The story takes place during the 1984-85 coal miners' strike in Durham (that's North East England for all my American friends) and tell the story of 11-year-old Billy who trades in his boxing gloves for ballet shoes. Overall I'm hugely disappointed in the music (by Sir Elton John) and lyrics (by the original screenplay writer Lee Hall). And really - this may be obvious - it's the music that makes or breaks a musical. I can see why this show has been hugely popular but at the same time that really doesn't mean anything - the last time I was here Lord of the Rings:  The Musical was here soo....

Overall the direction is ok -- there's a lot of having the coal miners and the kids overlapping in the songs/choreography which sometimes works. Sometimes. There was one moment where the miners were talking and also acting as dancing partners to the little girls - all whilst acting like everything was normal. I'm one who gives a giant margin for suspension of disbelief - but this part was laughable - and it wasn't a funny part.

For a moment in the film that was barely a blip - where Billy goes to see his friend Michael, who is dressing up in his sister's clothes - turns into a huge musical number that feels like it comes out of nowhere. Although I love love love both Billy and Michael and it was great watching these young boys totally kill it in the dance number - I was completely perplexed by the song itself Expressing Yourself (a song about, uh, expressing yourself but 2 minutes before Michael told Billy that he shouldn't be a ballet dancer) and to make the bad side of spectacle worse, there were giant dancing dresses. Why are the giant dancing f*cking dresses!?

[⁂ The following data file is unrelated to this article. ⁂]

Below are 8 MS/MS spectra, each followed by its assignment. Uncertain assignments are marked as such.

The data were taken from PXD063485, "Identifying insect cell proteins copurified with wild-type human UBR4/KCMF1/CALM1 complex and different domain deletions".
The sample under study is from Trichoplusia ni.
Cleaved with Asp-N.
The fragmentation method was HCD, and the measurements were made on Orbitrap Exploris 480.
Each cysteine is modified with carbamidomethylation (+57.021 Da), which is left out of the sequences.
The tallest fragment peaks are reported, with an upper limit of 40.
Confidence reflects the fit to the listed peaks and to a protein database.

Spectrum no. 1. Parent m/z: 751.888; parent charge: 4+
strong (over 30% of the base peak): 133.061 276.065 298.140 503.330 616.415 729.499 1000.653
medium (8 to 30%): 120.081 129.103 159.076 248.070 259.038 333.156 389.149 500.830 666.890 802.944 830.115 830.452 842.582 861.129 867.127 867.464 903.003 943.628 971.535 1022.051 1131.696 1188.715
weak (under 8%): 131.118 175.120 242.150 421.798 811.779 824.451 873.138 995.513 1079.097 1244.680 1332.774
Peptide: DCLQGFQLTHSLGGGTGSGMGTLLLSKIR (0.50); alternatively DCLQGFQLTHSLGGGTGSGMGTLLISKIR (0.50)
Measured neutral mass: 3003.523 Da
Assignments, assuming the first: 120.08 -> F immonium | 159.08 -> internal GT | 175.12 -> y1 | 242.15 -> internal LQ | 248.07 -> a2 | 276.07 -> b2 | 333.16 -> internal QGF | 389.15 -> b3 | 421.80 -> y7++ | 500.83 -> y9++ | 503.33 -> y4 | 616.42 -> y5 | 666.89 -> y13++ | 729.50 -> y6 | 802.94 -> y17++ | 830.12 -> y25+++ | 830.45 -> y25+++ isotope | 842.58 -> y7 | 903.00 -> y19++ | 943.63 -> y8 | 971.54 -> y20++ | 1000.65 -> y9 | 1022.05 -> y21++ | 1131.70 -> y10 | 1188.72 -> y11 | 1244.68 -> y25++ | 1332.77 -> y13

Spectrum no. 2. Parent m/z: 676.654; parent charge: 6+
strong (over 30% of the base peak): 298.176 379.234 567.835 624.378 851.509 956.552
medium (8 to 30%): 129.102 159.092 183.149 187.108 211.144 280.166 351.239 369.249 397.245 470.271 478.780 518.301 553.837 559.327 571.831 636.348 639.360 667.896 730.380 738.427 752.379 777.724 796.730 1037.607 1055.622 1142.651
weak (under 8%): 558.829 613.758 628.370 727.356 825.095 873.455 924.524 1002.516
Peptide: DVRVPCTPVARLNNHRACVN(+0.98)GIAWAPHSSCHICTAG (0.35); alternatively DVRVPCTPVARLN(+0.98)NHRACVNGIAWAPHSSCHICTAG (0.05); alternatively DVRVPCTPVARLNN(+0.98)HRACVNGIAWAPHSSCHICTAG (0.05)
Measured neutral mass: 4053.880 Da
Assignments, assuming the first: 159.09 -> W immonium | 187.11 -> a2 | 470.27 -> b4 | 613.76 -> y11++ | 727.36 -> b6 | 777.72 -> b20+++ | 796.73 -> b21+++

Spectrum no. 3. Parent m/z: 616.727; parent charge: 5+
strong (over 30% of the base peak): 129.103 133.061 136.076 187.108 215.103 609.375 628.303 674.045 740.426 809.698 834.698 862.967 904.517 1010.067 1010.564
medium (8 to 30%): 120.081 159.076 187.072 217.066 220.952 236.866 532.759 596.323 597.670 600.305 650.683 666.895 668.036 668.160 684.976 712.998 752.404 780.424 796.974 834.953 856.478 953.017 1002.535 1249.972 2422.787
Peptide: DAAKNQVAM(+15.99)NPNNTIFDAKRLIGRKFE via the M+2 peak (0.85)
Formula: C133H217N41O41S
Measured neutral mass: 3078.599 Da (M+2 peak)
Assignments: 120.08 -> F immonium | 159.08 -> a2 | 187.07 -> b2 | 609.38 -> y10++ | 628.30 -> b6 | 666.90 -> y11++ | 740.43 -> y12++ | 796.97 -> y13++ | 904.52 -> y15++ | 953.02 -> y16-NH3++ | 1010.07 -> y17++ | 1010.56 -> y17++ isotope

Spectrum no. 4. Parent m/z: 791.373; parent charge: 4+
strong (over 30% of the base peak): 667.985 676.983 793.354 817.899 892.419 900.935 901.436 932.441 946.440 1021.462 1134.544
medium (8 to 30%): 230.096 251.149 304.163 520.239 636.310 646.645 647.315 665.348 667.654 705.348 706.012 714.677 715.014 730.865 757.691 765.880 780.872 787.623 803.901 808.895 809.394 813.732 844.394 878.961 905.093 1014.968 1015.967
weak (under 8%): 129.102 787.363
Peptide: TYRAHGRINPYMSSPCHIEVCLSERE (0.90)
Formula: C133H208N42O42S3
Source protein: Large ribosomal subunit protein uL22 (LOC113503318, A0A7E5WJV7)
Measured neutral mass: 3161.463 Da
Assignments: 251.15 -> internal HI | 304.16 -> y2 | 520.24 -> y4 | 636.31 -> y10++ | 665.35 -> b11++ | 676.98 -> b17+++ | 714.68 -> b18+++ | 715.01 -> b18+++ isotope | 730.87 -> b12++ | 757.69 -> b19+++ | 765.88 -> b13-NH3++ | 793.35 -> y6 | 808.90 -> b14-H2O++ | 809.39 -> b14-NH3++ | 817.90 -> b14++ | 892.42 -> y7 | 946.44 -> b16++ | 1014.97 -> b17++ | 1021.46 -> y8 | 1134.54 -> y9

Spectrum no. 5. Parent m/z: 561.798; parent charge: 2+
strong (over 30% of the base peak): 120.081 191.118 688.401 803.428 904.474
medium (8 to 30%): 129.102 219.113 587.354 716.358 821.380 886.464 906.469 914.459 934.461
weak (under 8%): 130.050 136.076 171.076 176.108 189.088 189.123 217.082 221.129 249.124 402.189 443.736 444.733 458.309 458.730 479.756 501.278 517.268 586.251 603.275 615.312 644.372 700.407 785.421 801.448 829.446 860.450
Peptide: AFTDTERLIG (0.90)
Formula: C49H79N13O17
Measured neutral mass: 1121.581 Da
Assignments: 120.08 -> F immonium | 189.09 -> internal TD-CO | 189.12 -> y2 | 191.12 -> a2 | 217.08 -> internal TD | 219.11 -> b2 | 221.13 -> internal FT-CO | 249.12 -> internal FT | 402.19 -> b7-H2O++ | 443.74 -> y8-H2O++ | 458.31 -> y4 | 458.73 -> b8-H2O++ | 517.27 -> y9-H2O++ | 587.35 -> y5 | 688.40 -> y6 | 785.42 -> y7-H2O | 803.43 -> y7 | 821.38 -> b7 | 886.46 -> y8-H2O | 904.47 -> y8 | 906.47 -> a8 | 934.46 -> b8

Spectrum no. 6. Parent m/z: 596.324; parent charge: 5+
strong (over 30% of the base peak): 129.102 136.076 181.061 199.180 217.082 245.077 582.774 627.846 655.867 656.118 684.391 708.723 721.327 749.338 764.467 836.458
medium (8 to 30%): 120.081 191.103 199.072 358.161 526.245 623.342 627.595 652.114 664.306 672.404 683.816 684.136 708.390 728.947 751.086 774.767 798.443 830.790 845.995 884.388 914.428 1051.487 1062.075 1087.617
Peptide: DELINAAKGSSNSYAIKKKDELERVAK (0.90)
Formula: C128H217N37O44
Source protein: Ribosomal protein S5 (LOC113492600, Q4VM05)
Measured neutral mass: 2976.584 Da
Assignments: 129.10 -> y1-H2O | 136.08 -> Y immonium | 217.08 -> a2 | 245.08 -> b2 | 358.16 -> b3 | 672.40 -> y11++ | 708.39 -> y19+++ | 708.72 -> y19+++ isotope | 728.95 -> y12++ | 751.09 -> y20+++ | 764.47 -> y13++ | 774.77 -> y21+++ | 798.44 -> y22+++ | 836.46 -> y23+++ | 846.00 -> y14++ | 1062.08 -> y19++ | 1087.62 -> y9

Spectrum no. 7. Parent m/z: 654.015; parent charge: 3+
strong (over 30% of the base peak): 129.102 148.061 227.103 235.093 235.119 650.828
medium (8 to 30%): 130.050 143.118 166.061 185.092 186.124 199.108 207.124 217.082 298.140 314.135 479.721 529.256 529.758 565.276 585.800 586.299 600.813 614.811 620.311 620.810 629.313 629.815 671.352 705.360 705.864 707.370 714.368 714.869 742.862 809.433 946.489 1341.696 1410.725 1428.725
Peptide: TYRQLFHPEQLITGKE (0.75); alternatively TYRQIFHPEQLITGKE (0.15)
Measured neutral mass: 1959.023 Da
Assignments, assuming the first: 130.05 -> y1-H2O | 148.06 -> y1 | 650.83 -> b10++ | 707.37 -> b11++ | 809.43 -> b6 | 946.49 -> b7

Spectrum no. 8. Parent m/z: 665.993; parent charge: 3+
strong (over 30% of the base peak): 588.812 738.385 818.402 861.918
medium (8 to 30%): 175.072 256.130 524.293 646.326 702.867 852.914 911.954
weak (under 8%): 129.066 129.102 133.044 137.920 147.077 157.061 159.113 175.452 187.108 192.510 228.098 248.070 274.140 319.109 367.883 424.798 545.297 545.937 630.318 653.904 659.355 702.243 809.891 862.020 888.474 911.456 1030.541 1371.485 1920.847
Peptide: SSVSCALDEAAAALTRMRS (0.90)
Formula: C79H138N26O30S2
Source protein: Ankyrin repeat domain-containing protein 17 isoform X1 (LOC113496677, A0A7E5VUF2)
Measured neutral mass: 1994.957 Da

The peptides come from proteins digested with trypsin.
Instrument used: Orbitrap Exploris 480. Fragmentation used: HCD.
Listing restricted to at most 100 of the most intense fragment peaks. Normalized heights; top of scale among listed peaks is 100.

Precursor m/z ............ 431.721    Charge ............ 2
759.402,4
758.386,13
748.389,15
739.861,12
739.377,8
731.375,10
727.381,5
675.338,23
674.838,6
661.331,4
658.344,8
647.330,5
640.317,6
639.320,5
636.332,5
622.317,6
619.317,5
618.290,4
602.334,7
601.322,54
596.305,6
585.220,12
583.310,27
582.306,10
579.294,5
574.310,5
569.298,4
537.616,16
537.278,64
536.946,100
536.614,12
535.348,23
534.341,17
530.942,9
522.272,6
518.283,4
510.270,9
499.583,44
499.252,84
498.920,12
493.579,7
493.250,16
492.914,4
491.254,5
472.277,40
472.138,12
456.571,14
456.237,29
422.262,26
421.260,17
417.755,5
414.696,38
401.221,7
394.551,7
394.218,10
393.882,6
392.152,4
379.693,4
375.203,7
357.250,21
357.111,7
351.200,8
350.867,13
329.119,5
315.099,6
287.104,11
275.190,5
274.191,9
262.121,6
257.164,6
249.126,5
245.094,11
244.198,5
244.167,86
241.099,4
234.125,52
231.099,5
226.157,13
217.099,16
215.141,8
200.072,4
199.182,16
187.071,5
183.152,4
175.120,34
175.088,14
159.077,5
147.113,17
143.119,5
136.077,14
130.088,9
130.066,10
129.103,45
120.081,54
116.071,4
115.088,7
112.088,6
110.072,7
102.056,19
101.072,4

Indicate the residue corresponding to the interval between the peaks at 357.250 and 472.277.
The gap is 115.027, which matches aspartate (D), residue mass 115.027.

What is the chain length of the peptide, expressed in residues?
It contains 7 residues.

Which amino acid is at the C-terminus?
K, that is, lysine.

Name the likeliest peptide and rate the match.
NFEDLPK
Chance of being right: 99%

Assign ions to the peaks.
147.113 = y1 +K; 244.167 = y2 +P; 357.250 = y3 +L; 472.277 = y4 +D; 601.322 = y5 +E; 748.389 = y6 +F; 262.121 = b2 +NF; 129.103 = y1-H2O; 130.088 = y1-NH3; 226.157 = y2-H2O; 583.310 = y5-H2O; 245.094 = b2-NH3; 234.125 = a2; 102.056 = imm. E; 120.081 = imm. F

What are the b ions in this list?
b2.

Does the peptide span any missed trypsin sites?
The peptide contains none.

The opening of the second act was even more confounding. After the brother and father yell at Billy for wanting to be a ballet dancer - the second act begins with a Christmas party where the brother is dressed up like an elf and is acting pretty gay. Billy can't be a dancer but you can act like a twat? But this isn't the real problem here -- the problem is the song "Merry Christmas Margaret Thatcher" in which a GIANT MARGARET THATCHER comes barreling out on stage. Why?!